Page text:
Home Forex Articles Malaysia — Forex fraud schemes are making headlines across the nation. Retail forex trading is a global phenomenon. Growth dynamics for the past two decades across the globe attest to this very fact, but each region and each nation, for that matter, have developed at their own pace. Developed economies can easily boast of better banking infrastructure and Internet access, but technology knows no boundaries in this day and age.
People of all nationalities and cultural diversity have welcomed the opportunity to trade major currency pairings, as well as their local currency, if laws permitted. Central bankers typically frown on speculation, but they have been receptive. It sounds as if our industry is a paradise, awaiting every citizen of the planet to bathe in the glory of our favorite pastime or career path.
There is, however, a problem with this rosy picture. The criminal element in our society has been observing the action, always looking for just the right opportunity, and has been more than quick to target the most unsuspecting consumers, especially in our developing markets. Malaysia is a prime example. For those of you that are unfamiliar with Asia Pacific geography, Malaysia is one of the major emerging economies of the Pacific Rim. It is definitely on the move.
East Malaysia shares land and maritime borders with Brunei and Indonesia and a maritime border with the Philippines and Vietnam. The capital city is Kuala Lumpur, while Putrajaya is the seat of the federal government. With a population of over 30 million, Malaysia is the 44th most populous country. Malaysia, like many of its Asian brethren, is highly dependent upon international trade. In this case, there is a heavy dependence on gas and oil exports. As you might expect, the Ringgit has not fared that well since , as oil prices, along with the prices for several other mined commodities, have plummeted.
Countries like Malaysia are waiting for demand to pick up, especially in China, but the Ringgit over the past four years has fallen from 3. As with other countries in this situation, the central bank of Malaysia has tried its best to curtail unnecessary capital flows that might depreciate the value the local currency on the international stage.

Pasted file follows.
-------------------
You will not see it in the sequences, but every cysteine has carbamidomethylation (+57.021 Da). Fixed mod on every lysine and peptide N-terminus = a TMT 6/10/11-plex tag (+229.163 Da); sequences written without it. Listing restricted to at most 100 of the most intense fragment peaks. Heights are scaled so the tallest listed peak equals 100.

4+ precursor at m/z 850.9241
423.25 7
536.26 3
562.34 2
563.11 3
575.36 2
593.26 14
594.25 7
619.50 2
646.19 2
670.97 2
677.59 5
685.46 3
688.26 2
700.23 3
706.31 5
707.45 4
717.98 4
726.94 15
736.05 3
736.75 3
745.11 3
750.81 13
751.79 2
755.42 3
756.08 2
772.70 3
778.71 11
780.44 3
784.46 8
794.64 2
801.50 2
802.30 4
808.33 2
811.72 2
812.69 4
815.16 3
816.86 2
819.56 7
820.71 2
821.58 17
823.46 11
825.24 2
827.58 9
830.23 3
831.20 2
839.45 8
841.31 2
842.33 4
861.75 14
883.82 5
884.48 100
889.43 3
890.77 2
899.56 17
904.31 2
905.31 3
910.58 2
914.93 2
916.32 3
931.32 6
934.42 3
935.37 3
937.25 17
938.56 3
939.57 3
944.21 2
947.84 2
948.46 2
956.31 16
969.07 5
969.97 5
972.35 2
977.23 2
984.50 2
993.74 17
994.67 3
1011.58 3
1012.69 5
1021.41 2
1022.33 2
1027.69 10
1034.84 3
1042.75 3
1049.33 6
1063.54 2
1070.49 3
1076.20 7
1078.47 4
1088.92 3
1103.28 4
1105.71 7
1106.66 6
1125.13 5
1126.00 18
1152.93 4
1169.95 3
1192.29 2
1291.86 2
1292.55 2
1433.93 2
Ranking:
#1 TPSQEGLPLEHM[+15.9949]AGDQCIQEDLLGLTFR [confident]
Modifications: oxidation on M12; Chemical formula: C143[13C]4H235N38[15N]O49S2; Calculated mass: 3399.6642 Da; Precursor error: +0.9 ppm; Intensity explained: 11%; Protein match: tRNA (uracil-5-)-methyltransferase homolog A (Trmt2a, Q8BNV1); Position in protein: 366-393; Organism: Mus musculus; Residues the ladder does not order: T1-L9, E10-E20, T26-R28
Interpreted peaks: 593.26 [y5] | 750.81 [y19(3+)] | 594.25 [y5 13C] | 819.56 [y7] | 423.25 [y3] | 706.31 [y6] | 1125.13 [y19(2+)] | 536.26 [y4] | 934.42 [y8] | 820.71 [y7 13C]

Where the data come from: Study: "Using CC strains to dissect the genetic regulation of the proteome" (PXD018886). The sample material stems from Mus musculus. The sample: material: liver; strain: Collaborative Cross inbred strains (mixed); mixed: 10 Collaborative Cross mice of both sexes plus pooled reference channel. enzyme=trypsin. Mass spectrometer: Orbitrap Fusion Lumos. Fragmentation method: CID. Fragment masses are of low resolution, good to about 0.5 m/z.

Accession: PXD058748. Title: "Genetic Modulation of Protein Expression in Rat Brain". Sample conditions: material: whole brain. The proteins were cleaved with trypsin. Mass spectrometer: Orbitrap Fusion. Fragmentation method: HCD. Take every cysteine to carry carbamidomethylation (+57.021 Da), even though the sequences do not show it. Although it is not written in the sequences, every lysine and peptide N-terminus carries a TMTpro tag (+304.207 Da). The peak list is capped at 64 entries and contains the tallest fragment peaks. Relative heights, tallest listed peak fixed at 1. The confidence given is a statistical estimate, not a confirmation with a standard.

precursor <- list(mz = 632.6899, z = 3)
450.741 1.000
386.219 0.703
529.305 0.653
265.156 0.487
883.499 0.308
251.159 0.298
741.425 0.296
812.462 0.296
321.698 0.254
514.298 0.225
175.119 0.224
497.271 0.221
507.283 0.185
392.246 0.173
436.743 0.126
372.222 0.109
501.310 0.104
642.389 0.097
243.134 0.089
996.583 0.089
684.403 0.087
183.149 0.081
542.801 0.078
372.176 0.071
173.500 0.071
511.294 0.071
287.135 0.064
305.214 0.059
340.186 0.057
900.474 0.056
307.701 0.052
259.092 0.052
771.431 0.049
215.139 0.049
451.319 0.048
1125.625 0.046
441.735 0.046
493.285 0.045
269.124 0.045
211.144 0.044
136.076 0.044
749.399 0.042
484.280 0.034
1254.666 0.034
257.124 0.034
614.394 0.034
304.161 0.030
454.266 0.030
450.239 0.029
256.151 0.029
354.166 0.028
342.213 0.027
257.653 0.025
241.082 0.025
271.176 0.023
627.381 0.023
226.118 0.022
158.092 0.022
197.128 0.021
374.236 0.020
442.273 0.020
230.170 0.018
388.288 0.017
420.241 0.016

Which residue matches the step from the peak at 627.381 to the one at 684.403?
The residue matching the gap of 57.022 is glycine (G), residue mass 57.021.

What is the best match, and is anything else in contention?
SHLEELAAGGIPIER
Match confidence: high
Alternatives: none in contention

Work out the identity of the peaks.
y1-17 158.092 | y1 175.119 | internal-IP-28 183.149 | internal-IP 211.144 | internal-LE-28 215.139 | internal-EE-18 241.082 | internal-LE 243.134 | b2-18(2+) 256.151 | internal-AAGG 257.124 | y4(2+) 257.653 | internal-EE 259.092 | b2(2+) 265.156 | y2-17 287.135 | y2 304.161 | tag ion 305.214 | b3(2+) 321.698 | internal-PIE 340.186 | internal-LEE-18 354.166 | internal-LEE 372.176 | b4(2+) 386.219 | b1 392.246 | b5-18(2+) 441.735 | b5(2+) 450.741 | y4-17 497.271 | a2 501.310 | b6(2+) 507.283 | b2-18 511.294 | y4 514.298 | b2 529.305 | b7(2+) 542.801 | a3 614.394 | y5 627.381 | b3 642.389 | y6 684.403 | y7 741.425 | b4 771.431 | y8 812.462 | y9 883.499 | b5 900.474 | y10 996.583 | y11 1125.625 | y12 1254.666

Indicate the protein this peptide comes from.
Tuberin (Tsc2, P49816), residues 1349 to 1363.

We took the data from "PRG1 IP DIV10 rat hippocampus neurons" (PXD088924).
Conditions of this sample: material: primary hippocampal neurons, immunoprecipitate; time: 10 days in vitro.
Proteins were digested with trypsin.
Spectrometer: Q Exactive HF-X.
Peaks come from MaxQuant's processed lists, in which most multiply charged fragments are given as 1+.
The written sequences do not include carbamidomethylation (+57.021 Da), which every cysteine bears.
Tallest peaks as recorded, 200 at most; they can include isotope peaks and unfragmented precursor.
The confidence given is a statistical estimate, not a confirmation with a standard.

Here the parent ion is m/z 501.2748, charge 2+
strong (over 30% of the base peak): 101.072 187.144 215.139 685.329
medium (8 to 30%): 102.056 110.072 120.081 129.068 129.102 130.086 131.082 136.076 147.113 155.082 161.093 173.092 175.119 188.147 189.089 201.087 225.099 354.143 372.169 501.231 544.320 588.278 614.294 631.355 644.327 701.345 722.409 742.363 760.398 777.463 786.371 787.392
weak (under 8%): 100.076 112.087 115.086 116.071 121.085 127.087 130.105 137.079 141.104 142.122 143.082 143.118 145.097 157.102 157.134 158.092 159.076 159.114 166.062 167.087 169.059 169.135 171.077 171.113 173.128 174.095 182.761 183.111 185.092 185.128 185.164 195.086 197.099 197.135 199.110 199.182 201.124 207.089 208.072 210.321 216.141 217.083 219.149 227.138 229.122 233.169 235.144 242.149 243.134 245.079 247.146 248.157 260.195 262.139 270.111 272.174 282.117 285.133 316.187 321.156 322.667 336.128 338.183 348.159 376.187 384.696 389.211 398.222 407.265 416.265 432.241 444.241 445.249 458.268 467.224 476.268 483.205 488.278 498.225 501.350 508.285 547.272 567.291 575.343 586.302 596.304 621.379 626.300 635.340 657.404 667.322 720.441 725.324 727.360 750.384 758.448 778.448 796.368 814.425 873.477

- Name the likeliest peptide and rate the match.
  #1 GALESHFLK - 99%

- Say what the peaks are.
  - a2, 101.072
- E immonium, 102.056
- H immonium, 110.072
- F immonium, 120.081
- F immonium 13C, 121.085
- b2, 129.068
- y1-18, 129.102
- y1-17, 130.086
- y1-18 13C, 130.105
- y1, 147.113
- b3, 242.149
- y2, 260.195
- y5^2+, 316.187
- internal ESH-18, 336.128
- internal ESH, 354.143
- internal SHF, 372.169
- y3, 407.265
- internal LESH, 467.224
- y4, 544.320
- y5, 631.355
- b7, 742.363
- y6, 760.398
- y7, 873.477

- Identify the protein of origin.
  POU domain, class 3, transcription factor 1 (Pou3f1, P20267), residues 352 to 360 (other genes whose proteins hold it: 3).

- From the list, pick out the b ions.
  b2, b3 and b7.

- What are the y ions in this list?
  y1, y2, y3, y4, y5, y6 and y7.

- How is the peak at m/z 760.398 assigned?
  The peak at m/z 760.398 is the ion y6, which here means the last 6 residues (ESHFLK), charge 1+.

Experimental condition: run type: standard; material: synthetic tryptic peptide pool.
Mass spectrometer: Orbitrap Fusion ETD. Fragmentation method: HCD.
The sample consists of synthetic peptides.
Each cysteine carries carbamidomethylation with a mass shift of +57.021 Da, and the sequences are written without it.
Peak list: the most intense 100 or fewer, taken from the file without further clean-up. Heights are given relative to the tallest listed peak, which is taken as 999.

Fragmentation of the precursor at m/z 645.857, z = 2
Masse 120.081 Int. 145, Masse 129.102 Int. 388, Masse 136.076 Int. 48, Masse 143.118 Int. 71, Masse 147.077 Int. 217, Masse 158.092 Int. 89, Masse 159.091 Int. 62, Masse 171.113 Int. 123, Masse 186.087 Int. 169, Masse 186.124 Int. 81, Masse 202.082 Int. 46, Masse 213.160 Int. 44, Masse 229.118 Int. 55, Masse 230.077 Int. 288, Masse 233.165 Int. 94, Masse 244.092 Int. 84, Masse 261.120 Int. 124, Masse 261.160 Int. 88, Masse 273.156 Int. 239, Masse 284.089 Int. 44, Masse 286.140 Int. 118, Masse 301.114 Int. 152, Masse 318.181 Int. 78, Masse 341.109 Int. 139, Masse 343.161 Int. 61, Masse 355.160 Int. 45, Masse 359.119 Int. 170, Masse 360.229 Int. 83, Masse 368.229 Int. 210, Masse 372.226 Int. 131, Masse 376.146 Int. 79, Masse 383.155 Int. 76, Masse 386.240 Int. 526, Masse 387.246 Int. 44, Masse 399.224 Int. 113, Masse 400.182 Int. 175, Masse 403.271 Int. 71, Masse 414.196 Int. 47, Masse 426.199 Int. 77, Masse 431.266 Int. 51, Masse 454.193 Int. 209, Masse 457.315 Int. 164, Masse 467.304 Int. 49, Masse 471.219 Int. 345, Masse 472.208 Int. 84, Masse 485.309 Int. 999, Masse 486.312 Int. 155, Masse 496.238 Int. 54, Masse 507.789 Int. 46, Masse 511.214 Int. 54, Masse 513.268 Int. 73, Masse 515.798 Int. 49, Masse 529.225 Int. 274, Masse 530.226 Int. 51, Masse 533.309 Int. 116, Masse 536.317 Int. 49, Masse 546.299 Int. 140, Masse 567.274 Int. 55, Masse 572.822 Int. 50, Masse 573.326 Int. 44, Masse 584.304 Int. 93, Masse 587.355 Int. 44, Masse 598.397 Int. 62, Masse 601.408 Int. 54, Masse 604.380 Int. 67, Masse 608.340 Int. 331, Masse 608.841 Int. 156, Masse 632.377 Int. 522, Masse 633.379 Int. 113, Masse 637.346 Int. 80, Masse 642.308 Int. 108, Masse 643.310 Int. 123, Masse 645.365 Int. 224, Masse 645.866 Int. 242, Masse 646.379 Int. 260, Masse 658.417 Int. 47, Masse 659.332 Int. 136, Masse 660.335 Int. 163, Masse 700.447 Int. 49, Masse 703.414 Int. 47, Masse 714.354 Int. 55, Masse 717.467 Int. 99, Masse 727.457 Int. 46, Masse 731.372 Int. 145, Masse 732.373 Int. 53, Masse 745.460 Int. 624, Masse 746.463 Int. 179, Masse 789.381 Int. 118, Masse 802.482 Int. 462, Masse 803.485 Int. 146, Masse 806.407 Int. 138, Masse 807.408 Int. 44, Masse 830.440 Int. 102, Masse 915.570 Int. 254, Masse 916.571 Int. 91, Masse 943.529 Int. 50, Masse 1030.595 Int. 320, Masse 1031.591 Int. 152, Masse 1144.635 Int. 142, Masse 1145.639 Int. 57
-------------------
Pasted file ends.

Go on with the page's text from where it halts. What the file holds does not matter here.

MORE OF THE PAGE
BNM, however, is separate from the local regulatory entity that has domestic oversight responsibility for investment vehicles. Many developing countries have followed this model where two government entities work together, but the problem with this approach is that some things may fall between the cracks, so to speak. Regulations, however, have not been updated to accommodate retail forex trading, and in some cases, pronouncements from government officials have suggested that some forms of trading may be illegal.
Many central banks and security commissions around the globe, particularly in developing markets, have had difficulty adjusting to the nuances presented by modern retail forex trading. Existing regulations may only deal with buying forwards or contracts in the futures market, previously established modes of investment, but when it comes to dealing with trading positions in the spot forex market without actual currency delivery, the legal framework of existing law may fall short of addressing the real world of foreign exchange trading possibilities.
Due to the confusion found within local laws and official efforts to protect consumers from fraud, a single question is often heard: Leverage can be nonexistent, another reason why locals might prefer to deal with a foreign-based broker or with a local provider that seems to be speaking their language and obeying their customs.